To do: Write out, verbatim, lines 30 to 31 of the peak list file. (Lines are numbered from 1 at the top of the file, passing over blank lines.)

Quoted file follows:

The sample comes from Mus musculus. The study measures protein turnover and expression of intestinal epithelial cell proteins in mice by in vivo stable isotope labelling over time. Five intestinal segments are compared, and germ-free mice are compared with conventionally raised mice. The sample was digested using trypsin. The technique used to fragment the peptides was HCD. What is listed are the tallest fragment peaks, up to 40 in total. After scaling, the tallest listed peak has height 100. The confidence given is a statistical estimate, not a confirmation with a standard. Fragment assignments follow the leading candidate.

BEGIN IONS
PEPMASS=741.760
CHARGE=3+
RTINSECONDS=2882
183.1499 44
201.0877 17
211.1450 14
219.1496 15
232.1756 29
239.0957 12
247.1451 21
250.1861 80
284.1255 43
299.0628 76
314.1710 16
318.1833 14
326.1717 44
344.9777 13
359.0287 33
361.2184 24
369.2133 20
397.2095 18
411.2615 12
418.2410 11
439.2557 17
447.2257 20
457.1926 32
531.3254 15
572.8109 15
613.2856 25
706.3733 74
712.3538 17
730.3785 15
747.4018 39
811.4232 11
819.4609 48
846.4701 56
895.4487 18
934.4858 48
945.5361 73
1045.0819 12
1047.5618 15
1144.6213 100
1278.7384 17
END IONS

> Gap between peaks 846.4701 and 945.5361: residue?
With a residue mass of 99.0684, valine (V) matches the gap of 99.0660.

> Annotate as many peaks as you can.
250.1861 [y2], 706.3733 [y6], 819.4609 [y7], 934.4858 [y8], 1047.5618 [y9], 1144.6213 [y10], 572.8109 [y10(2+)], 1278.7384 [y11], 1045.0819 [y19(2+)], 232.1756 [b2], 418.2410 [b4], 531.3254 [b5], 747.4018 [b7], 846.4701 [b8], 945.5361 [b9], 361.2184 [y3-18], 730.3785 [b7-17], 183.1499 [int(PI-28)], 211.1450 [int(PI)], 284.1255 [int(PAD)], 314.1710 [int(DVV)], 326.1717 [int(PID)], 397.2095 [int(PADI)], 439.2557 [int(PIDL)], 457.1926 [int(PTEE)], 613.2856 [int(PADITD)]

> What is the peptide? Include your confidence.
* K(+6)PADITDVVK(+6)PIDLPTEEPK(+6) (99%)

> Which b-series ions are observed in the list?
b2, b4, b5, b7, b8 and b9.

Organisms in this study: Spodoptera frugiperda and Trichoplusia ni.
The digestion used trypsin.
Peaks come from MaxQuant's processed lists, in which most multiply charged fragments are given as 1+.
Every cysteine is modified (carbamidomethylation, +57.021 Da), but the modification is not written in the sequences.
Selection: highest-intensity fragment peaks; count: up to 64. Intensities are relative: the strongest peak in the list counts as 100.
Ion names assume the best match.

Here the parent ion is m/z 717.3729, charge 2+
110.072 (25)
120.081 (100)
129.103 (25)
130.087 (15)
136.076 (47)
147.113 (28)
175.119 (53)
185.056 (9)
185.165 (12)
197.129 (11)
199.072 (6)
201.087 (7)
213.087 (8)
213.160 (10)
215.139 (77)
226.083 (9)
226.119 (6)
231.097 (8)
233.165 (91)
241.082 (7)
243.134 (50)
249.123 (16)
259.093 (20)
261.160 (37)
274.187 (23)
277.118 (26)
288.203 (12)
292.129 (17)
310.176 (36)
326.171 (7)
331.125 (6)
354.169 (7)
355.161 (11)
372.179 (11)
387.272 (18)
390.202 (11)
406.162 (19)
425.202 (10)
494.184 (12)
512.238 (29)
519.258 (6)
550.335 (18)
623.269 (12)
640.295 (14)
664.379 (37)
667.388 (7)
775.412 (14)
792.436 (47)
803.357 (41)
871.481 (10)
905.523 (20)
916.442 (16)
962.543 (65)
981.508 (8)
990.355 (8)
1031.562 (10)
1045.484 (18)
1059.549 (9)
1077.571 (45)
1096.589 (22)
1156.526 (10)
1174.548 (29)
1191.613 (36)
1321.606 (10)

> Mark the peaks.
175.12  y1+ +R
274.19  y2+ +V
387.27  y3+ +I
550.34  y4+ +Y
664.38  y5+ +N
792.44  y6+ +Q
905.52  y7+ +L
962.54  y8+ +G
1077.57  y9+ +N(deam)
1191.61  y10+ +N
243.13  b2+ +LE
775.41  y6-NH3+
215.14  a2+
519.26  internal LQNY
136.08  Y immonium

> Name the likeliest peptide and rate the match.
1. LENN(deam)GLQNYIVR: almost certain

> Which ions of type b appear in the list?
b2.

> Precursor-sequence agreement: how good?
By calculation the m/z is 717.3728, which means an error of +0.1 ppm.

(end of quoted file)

572.8109 15
613.2856 25